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History not on the side of any Opec-Russia deal

Why Saudi Arabia can’t really trust the Kremlin to cut supply

History is not on the side of any potential cooperation between Russia and Opec to coordinate a cut in global oil output. Crude prices jumped in late January after Russian energy minister Alexander Novak said Opec had proposed a joint 5% cut in oil production. But rumours of any deal were soon scuppered after Saudi Arabia, the group’s lynchpin, denied the claim.

Russia’s track record on adhering to agreements with Opec to cut production suggests the Kremlin isn’t an entirely reliable partner. On prior occasions when Russia said it would consider cooperation with Opec the oil kept flowing – and sometimes even increased. Oil companies shifted their cargoes from the pipeline system to the railways or tankers where there was less oversight. “While such a deal would certainly be a huge positive for oil prices, history suggests such suggestions usually amount to just talk,” says Cole Akeson, equity strategist in Moscow at Sberbank CIB.

As prices started to slide below $70 a barrel in November 2014, contacts between Russia and Opec resumed. Russia took part in a number of meetings in Vienna with Opec and non Opec countries, and Rosneft chief executive Igor Sechin initially committing Russia to a cut. 

In the crucial meeting with Saudi oil minister Ali Naimi, Sechin was over-ruled by Novak and the Russians promptly withdrew from talks. Naimi and his advisors were left bemused by the mixed signals.

In late 2008, Opec agreed to shore up oil prices by stripping supply from the market. Eventually, the group removed 4.2m barrels a day, helping markets to climb off the floor. Russia attended the Opec meeting in Oran, Algeria, in December and pledged to join in. Sechin and then energy minister Sergei Shmatko proposed storing oil, rather than exporting it. But nothing ever came of the idea, or Russia’s pledge to help Opec. Over the following months, Russian firms actually hiked production, taking advantage of higher prices and reduced output from Opec member states obliged to stick to their quotas.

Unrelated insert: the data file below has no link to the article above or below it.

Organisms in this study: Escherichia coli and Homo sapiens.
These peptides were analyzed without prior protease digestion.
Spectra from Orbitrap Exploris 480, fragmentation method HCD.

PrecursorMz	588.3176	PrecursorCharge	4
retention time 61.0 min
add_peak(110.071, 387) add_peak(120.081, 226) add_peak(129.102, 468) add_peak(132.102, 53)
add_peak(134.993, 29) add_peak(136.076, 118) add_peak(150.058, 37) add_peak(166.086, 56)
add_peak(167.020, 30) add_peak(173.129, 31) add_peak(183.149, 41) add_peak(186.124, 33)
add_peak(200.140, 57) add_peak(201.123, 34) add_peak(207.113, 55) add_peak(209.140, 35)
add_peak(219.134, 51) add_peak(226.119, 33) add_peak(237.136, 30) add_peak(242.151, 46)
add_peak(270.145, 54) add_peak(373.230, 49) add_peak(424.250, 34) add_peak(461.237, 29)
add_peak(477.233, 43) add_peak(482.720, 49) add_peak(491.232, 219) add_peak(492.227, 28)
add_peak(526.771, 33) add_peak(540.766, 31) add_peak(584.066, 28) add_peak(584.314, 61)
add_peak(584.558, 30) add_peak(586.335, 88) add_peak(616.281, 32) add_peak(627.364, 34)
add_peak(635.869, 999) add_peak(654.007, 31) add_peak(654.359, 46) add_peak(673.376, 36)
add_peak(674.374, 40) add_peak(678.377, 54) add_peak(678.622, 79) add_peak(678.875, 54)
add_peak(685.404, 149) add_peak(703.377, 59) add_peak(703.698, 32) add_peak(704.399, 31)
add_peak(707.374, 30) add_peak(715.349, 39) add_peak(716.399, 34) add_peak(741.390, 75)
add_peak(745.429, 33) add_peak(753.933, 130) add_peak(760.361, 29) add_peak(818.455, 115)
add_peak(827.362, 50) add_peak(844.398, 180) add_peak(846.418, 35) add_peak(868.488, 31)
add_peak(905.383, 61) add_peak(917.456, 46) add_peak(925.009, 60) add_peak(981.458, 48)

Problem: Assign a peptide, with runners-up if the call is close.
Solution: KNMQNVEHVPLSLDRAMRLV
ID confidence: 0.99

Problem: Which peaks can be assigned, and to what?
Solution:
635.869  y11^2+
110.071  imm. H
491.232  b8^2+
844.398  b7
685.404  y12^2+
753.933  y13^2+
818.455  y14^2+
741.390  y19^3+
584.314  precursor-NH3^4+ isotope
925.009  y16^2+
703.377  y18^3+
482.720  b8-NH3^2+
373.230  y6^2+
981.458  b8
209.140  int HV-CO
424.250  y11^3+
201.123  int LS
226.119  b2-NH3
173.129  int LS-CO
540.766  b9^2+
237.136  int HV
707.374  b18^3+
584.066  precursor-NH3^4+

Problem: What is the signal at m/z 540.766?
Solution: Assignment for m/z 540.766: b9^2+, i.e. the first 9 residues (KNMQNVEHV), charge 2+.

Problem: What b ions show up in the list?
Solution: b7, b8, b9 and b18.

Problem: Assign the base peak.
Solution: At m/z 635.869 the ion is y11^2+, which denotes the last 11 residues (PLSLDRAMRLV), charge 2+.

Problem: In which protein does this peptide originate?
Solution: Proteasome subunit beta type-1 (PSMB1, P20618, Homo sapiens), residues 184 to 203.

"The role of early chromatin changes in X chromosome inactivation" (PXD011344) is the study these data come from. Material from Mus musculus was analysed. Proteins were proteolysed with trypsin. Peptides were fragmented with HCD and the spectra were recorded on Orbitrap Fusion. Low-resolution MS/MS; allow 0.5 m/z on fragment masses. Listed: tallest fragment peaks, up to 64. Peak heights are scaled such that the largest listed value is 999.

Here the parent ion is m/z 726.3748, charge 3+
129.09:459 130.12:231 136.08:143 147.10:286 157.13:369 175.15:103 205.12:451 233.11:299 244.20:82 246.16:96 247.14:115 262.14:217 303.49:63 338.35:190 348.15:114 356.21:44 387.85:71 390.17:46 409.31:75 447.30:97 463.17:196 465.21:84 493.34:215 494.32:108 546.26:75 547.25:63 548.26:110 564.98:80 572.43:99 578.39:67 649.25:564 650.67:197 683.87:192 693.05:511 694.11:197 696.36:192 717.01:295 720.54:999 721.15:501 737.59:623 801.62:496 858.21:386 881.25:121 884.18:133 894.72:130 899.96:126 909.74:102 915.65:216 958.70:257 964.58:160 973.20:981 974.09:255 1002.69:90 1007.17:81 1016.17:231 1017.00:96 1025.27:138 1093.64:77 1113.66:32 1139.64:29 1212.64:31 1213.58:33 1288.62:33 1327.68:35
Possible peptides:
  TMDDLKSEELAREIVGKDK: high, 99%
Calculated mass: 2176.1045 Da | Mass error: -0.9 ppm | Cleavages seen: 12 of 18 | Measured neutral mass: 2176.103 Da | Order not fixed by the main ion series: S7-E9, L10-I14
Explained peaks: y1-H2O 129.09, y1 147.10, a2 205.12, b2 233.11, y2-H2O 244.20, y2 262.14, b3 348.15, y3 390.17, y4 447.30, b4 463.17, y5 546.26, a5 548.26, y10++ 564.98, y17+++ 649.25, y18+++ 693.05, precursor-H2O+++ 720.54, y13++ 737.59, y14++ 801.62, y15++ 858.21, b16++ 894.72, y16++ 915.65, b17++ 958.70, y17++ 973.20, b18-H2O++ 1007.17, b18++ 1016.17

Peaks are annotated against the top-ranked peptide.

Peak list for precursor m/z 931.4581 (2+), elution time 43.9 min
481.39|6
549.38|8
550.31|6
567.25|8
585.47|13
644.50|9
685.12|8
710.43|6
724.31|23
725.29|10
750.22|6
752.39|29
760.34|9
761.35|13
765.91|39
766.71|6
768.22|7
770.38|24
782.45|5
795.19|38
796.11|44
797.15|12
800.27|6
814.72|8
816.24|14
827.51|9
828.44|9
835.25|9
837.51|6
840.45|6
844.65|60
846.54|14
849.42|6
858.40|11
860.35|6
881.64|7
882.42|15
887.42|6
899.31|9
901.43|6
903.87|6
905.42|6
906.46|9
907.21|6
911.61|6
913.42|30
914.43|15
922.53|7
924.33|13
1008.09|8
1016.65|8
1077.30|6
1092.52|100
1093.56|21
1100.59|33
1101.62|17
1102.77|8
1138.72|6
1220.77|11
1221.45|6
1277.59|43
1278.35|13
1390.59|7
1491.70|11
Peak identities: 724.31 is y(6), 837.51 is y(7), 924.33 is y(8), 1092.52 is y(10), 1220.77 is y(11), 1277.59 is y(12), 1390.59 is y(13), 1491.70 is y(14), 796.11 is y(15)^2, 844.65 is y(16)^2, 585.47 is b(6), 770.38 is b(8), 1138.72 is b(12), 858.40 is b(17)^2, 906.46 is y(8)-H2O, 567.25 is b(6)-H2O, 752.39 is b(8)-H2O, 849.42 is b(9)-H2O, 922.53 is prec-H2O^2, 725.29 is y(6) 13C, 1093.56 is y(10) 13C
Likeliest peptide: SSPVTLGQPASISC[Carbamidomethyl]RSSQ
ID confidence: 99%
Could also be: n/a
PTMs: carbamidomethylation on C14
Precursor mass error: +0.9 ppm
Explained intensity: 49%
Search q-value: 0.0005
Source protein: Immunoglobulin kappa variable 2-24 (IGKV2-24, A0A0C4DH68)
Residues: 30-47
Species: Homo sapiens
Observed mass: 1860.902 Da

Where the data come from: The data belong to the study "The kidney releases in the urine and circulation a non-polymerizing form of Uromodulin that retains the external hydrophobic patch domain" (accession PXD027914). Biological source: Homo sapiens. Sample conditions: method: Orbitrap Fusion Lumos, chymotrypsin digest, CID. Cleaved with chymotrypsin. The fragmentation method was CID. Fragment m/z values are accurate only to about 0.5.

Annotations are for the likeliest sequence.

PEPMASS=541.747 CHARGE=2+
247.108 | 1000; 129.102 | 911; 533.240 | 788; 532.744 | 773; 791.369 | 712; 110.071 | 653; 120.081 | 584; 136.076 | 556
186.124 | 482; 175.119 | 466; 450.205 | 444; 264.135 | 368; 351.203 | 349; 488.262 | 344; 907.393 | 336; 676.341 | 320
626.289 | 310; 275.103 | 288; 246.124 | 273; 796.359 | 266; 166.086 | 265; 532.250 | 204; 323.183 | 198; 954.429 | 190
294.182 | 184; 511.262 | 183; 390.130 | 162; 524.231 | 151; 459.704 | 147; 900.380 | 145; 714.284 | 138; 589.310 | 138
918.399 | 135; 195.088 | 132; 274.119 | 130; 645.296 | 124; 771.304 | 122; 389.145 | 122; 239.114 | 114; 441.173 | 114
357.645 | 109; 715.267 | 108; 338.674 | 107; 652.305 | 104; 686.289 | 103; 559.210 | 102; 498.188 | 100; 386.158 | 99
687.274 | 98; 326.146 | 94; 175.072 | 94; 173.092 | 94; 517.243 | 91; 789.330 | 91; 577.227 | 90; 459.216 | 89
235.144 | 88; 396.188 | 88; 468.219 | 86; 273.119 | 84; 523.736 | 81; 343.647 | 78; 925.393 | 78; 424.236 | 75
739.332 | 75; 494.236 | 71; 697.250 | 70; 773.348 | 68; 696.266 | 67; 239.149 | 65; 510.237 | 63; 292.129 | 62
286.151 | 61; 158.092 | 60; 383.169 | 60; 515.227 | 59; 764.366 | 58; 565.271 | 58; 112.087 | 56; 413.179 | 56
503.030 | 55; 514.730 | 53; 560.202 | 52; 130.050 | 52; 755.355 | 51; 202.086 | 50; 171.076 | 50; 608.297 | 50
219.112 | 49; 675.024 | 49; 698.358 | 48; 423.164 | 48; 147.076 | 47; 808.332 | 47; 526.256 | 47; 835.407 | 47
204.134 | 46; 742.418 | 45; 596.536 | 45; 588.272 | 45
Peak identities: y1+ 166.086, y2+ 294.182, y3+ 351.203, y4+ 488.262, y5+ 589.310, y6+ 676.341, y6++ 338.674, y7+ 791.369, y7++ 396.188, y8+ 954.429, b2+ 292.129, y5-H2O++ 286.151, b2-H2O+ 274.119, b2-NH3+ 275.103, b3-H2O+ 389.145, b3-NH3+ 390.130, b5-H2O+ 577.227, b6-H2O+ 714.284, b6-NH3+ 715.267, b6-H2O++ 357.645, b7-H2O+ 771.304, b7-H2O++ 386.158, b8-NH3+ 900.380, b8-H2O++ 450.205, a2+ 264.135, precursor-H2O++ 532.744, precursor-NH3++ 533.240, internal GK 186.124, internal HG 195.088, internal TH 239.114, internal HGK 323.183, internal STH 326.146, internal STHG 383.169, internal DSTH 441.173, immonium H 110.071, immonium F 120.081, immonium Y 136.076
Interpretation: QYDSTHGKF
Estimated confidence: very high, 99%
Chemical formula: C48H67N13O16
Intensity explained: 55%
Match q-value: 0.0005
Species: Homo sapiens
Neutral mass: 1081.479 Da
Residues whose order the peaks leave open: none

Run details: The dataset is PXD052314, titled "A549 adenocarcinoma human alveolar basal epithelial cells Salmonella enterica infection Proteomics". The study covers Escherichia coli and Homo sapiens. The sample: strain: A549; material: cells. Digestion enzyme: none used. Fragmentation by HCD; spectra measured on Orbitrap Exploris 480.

Mixing signals 

In 2002, Russia actually delivered on a cut in exports after an agreement with then prime minister Mikhail Kasyanov. But that deal unravelled in a number of months. A year after President Vladimir Putin came to power in 2000, Russia also pledged to curb output when oil plummeted -- but instead increased its crude exports while Saudi Arabia cut back.

Iraq-Jordan pipeline

“Russia agreed they would cut output by 100,000 barrels a day but what actually happened was Russia increased output by 100,000 barrels,” says Tom Adshead, chief operating officer at Macro Advisory in Moscow. “Russia’s response was that they had been planning to increase by 200,000 barrels so it is less than it would be. Opec was less than impressed.”

The group might have known better then too. As prices tumbled to $10 a barrel in March 1999, Opec agreed an output cut of 2m b/d. Russia said it was on board, offering to cut back by 100,000 b/d. Oman and Mexico also agreed to contribute 300,000 b/d.

In spite of the agreement, Russia’s output rose that year by 50,000 b/d, although crude exports to international markets fell by 70,000 b/d, to 2.33m, as the Kremlin redirected some volumes to floating storage units.

In March 1998 just as then President Boris Yeltsin sacked his entire cabinet, Opec agreed to cut output by 2.6m b/d. Oil had fallen to $12/b that January. Russia attended the Opec meeting and consented to a 60,000 b/d cut in exports. But the reduction never materialised and the country’s output had reached its highest ever by August.

One of the main obstacles to a cosy relationship with Opec is long-standing mutual suspicion between Moscow and US-ally Riyadh. Suspicions have been exacerbated in recent years by Russia’s military support for the Syrian government of President Bashar Assad. Saudi Arabia has been a key sponsor of the rebels battling Damascus in the civil war.

Whether pure economic necessity can overcome the acrimony and lead to a supply deal looks doubtful. But as big a problem is Russia’s patchy record. “Russia has never really cut production across the board as a country,” says Alexei Kokin, senior oil and gas analyst at UralSib Capital. “The question is what would have to change for Russia to cut and I think the answer is a realisation that the price of oil isn’t going anywhere and is hanging in the $25-35/b range. If that sets in and becomes the new normal, everything is possible, including a production cut.” 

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